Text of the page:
To just hug a tree, try some wood sorrel, or go look for little lions: When swimming in the woods in the Palatinate, nature and wilderness teacher Ina Schmitt finds strength and peace. And she doesn’t need a tub for this.


When Ina Schmitt immerses herself in the Palatinate Forest, she does so deliberately. She then breathes deeply, feeling as if she is visiting “a cathedral”. She takes her time as she makes her way from Forsthaus Lindemannsruhe towards Heidenfels. She strolls. Something the 55-year-old also had to learn at first – just like all the others she takes with her into nature: stressed city dwellers, for example, who want to escape from the hectic everyday life for a while. Groups of singles, looking for a nature-loving partner. Or health-conscious hikers on a fasting cure. Ina Schmitt is a nature and wilderness teacher – and has discovered bathing for herself, or more particularly: forest bathing.

Nature and wilderness education instructor Ina Schmitt.

You don’t need a bathtub or a bikini. Instead you need some peace and quiet. This is what hikers find on a hill in the Bad Dürkheim district. And the forest bathing was “invented” far, far away from here. It comes from Japan, where it is called Shinrin Yoku. Ina Schmitt explains: “As early as 1982, the state forestry authority there suggested that excursions into the forest should be seen as part of a good lifestyle. The forest bathing that she practises includes relaxation and sensory exercises. For example, she has course participants walk barefoot, listen to the sounds or consciously breathe in the scents of the forest. The expert knows that scientists compare the time out here with a kind of aromatherapy that counteracts stress and strengthens the immune system.

Stress was something that Ina Schmitt had had enough of when she decided to change her life about 15 years ago. The trained European secretary worked in sales and marketing. She was around 40, always on duty, always available. And at some point she was completely burnt out. “Is this really everything?” she asked herself. Her answer was “a clear no”. A break led her into nature again and again – in search of more answers. How should it all continue? The trees, she says, showed her the way. They told me: “Bring the people to the forest.” Ina Schmitt attended an advanced training course at the Teutoburger Wald Nature and Wilderness School and was also trained as a fasting hiking instructor.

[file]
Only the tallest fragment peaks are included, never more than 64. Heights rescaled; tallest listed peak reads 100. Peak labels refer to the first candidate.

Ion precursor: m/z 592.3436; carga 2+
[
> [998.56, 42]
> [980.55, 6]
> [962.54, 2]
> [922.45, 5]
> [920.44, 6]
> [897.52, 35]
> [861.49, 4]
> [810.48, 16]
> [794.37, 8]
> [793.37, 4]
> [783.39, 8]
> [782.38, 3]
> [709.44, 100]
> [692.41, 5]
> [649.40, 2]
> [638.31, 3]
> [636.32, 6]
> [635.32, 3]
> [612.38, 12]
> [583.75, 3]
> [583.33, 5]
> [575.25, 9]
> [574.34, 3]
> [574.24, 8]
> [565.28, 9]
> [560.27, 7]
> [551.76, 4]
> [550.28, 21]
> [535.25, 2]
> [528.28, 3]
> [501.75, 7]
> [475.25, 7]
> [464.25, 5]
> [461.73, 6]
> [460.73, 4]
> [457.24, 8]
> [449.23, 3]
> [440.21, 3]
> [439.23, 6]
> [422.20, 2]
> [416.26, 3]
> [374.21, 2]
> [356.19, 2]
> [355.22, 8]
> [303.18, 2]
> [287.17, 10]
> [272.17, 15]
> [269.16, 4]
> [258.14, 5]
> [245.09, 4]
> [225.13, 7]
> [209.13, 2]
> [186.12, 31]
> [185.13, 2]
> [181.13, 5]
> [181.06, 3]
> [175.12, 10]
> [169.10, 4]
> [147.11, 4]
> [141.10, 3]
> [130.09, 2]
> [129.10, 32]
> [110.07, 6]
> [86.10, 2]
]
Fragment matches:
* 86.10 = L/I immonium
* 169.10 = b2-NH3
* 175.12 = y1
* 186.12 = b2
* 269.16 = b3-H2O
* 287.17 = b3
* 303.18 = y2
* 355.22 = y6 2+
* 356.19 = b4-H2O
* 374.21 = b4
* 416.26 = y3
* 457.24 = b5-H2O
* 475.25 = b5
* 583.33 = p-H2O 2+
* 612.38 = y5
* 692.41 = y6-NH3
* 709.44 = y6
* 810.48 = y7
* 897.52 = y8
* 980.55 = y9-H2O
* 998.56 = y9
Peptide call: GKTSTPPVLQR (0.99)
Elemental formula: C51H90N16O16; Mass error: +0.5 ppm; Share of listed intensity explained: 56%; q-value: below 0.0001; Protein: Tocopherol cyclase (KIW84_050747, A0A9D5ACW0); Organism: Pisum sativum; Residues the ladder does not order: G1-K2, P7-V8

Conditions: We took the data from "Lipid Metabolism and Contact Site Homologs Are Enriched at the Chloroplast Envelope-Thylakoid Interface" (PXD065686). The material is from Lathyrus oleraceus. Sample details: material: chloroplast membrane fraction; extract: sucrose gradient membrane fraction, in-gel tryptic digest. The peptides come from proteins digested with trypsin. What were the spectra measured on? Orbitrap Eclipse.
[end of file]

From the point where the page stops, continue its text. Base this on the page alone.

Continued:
Here in the Palatinate Forest, Ina Schmitt knows the trees, their characteristics and characteristics: The spruce trees, which are not doing very well due to the heat of the summer in 2018. The more resistant beech and pine trees, which enjoy the heat. She shows us the chestnut, the “typical fore Palatinate tree” with its long, serrated leaves. “Chestnuts were brought here by the Romans,” explains Ina Schmitt. “Just like the vines.” She listens to the sound of the wind in the treetops. And she constantly discovers new details: Wood Sorrel, whose light green leaves gleam on the dark moss of a tree stump – and are edible. Hundreds of small spiders, probably just hatched, which “as if on a motorway” set off over a silken thread in a column into the adventure of forest life. Purple flowering foxglove, whose blossoms, on closer inspection, immerse you in a wondrous world. “Be on your guard with your finger,” she explains, because this plant is extremely poisonous, and adds: “The more you open your senses, the more enthusiasm and joy the forest gives you. Gradually you develop a feeling of gratitude. Gratitude that we are allowed to live on this earth. And that in turn leads to satisfaction and happiness.”